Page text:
By Patrick J. Buchanan
Both the 20th and 21st centuries have seen failed presidencies.
William Howard Taft lost in 1912, though he might have retained office had not his old friend and former leader Theodore Roosevelt run as a third party Bull Moose candidate and won more votes than Taft.
Herbert Hoover failed through no fault of his own. The Crash of 1929 and the Great Depression were beyond his control, and every remedy he tried failed adequately to work.
Had the popular Cal Coolidge sought a second full term in 1928 instead of declaring, “I do not choose to run,” he would have been in the White House when the crash came and cast by history in the role assigned to Hoover.
But, as one wag said, Silent Cal‘s career seems to have been a product of repeated celestial interventions.
By 1952, Harry Truman was a failed president. His approval rating was below 25 percent. Chiang Kai-shek’s China had fallen to communism. Josef Stalin had stolen the secret of the atom bomb through espionage against the United States. Truman had fired Gen. Douglas MacArthur and was in the third year of a Korean War he could neither win nor end.
The administration had been exposed as shot through with corruption and treason in the persons of Alger Hiss, Harry Dexter White and the Rosenberg atomic spy ring, among others.
Rejected in New Hampshire, Harry wisely chose to pack it in.
Lyndon Johnson, his 44-state landslide in 1964 and Great Society notwithstanding, was by 1968 a failed president being repudiated in the primaries of his own party.
Truman and Johnson quit rather than run again and risk defeat.
But Jimmy Carter, whose poll numbers fell as low as Truman’s and who was widely seen as a failed president, chose to fight Teddy Kennedy in the primaries and Ronald Reagan in the general election.
Carter had one signal achievement: the Israeli-Egyptian peace treaty.
But by 1980, he was presiding over an economy with 21 percent interest rates, 13 percent inflation and zero growth. The Soviet Empire had annexed Afghanistan and was on the move in Africa, the Caribbean and Central America. Iran had fallen to the mullahs. Fifty American embassy personnel were being held hostage in Tehran.
What makes that 1980 election relevant is that it was the last national election and the only postwar election where a Democratic president widely perceived to have failed chose to run for re-election.
And what strategy did the Carter campaign adopt?
They sought to demonize Reagan as a tool of the rich, a cold-hearted wretch who would savage the safety net, a crazed anti-communist Cold Warrior whom it would be dangerous to entrust with nuclear weapons. Ronald Reagan was Barry Goldwater redux.
Yet, looking back, what else could Carter do? Looking forward, what else can Barack Obama do?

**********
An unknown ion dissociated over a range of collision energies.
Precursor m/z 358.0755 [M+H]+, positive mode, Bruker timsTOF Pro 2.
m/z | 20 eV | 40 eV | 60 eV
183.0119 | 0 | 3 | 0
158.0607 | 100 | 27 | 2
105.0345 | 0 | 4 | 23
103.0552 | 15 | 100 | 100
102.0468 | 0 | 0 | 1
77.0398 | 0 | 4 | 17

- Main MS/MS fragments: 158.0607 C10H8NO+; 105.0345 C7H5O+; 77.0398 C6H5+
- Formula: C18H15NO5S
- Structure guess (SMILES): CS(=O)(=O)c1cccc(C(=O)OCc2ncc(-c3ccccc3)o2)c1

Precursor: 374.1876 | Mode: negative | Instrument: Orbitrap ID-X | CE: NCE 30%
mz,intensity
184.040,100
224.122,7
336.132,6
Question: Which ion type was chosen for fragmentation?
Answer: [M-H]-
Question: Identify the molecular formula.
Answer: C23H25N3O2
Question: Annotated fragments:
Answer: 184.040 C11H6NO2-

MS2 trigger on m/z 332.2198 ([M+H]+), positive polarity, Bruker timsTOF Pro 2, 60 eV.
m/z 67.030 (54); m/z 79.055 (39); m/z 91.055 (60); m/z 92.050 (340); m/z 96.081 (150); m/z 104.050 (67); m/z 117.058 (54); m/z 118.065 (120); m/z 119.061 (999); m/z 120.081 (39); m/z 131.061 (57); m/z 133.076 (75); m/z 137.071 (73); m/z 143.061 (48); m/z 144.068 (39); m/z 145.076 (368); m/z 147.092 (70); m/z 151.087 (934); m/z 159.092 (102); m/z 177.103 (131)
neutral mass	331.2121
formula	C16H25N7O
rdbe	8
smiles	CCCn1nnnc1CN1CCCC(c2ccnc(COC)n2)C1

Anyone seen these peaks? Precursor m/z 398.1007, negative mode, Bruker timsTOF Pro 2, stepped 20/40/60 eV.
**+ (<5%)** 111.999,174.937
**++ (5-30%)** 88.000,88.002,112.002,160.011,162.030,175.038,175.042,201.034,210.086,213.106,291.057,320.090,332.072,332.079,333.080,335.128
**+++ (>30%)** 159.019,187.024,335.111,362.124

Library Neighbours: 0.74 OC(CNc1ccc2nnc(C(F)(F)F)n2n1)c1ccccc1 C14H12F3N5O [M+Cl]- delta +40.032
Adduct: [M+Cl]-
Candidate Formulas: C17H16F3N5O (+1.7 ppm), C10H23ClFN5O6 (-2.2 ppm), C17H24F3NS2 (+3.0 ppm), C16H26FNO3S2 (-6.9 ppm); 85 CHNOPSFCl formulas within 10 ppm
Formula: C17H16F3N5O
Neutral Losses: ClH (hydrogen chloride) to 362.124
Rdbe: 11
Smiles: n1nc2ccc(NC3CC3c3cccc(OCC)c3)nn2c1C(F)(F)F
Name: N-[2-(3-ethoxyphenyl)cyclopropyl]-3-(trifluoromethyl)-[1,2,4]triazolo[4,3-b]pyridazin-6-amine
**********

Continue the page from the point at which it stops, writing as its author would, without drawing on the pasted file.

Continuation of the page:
By 1984, Reagan could credibly run for re-election on the slogan, “Stay the Course.” Let us continue on this path that is leading us to the sunny uplands of a new prosperity and a stronger, more respected America.
Carter could not do that in 1980. Hoover could not do that in 1932. And Obama cannot do that today.
With the nation believing Carter had failed by the fall of 1980, and prepared to remove and replace him, Carter had one lane left to victory. He and the liberal media had to define Reagan for the electorate as an uncaring extremist and dangerous man.
Lest we forget, this Carter strategy was working.
Not until the late debate with Carter did the electorate take a closer look at Reagan and decide that this genial, principled conservative was no threat, but an acceptable alternative and far preferable to four more years of Carter.
After that debate, the undecideds came down hard for Reagan, millions of Democrats switched to him, and he buried Carter.
Again, that election is relevant because it is the election most similar to this one. We have a Democratic president who has presided over a huge loss of jobs, four straight trillion-dollar deficits and 42 months of unemployment over 8 percent. With Obama’s approval in the 40s, it is clear that America is ready for a change.
One difference between 2012 and 1980? President Obama retains a reservoir of goodwill President Carter never acquired.
If this analysis is correct, the Democratic convention and the next nine weeks will witness one sustained slander of Mitt Romney and Paul Ryan as Ayn Randian agents of a plutocracy hell-bent on seeing its taxes reduced and the tax cuts paid for by eviscerating programs on which America’s poor and the working and middle class depend for survival.
The one sure way Obama can win is to convince a nation ready for change — to fear, loathe and recoil from the proposed agents of change.
Obama aides and media auxiliary have already painted the Republican convention in Tampa, Fla., as permeated with lies and dog whistles to racists.
Yet, one wonders: After such a campaign, how does Obama unite and lead the country should he win.